Winter seems the perfect time of year for ghost stories. It’s grey and foggy out, and the natural world seems naked and bony and white. The drip of snow from the branches sounds like a footfall just behind you, giving you the eerie sense that something is looking at you from behind each bush… Wait, that’s just me? Oh. Never mind.
In any case, if you have the slightest inclination to read ghost stories at any time of year, M.R. James is the master of them. The Haunted Doll’s House and Other Ghost Stories is the second volume of James’s collected stories, edited by S.T. Joshi (I reviewed the first volume here), and it provides a wonderfully spooky companion for a winter’s night.
The first volume had more of James’s most famous stories, like “Oh, Whistle, and I’ll Come to You, My Lad,” and “Casting the Runes.” This second volume had more obscure stories, a few vignettes that didn’t seem fully fleshed-out, and a few curiosities: medieval ghost stories translated from the Latin, for instance, and some of James’s thoughts about the structure and substance of a good ghost story. At first, I thought I would find this volume duller than or inferior to the first, but in fact I enjoyed it just as much. Several of the stories were genuinely frightening in that wonderful Jamesian way. One hero, for instance, is in his armchair one evening, alternately reading and dozing, until
he bethought himself that his brown spaniel, that ordinarily slept in his room, had not come upstairs with him. Then he thought he was mistaken: for happening to reach down over the arm of the chair within a few inches of the floor, he felt on the back of it just the slightest touch of a surface of hair, and stretching it out in that direction he stroked and patted a rounded something. But the feel of it, and still more the fact that instead of a responsive movement, absolute stillness greeted his touch, made him look over the arm. What he had been touching rose to meet him. (“The Diary of Mr. Poynter”)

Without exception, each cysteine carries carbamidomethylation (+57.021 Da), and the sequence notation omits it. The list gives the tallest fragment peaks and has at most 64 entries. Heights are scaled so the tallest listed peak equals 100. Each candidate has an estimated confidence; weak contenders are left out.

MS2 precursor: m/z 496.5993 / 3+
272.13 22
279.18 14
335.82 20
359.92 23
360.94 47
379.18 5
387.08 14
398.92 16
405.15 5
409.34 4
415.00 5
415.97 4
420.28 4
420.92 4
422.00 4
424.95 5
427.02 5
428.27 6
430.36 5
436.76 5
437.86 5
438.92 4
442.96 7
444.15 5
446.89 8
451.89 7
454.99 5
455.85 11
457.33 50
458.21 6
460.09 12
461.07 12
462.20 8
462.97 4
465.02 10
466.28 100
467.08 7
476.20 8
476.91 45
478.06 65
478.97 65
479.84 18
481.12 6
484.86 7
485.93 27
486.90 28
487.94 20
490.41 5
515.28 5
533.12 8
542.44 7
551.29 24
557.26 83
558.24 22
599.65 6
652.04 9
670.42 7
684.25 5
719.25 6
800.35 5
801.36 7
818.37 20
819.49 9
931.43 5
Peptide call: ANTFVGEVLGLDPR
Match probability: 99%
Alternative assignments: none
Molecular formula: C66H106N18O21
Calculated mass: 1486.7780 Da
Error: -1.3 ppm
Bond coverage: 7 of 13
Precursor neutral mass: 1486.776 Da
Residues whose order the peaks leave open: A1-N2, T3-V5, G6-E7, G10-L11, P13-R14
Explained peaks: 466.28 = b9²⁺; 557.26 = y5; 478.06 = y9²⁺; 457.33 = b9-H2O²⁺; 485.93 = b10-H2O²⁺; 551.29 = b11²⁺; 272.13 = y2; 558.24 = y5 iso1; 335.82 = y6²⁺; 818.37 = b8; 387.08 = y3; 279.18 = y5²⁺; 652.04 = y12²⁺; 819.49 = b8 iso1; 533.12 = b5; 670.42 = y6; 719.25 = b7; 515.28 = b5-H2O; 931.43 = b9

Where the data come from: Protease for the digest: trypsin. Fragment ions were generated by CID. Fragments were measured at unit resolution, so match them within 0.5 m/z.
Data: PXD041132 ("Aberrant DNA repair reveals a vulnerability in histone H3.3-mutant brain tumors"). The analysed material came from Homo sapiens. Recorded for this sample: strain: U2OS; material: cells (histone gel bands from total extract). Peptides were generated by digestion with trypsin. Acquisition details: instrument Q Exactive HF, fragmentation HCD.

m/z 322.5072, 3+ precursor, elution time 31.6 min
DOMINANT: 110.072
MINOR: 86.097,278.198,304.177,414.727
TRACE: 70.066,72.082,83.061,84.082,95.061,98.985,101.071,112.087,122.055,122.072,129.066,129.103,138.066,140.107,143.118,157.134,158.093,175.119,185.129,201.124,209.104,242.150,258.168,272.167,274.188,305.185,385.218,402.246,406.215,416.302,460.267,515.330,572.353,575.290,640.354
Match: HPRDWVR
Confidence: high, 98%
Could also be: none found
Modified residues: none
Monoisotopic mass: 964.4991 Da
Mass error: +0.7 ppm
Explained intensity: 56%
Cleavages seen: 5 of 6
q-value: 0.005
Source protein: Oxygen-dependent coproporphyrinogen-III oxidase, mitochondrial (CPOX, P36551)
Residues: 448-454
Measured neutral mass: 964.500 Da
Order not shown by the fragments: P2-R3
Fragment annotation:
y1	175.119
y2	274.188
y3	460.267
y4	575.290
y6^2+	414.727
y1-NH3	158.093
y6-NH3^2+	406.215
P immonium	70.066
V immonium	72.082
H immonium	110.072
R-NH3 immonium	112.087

Other stories in this volume seemed more oblique, the way Robert Aickman’s stories are, and still others were mere bones of stories, that perhaps James might have given more detail to, given time and inclination. One of my favorites of these was “The Malice of Inanimate Objects,” which suggests that when the inanimate things of this world seem against us — we drop a plate, stub our toe, slam our finger in a door, cut ourselves — we ought to look to the reason…
These stories were tremendously enjoyable, and are true classics of the genre. Though they can be a bit monophonic (there are no women narrators, nor even any women main characters, for example — James’s world is almost exclusively masculine) they are far from monotonous. He gives the sense that in every cathedral, every village, every forest, there may be something best left alone. If, indeed, it is alone now… Enjoy at the peril of your night’s sleep, but do enjoy!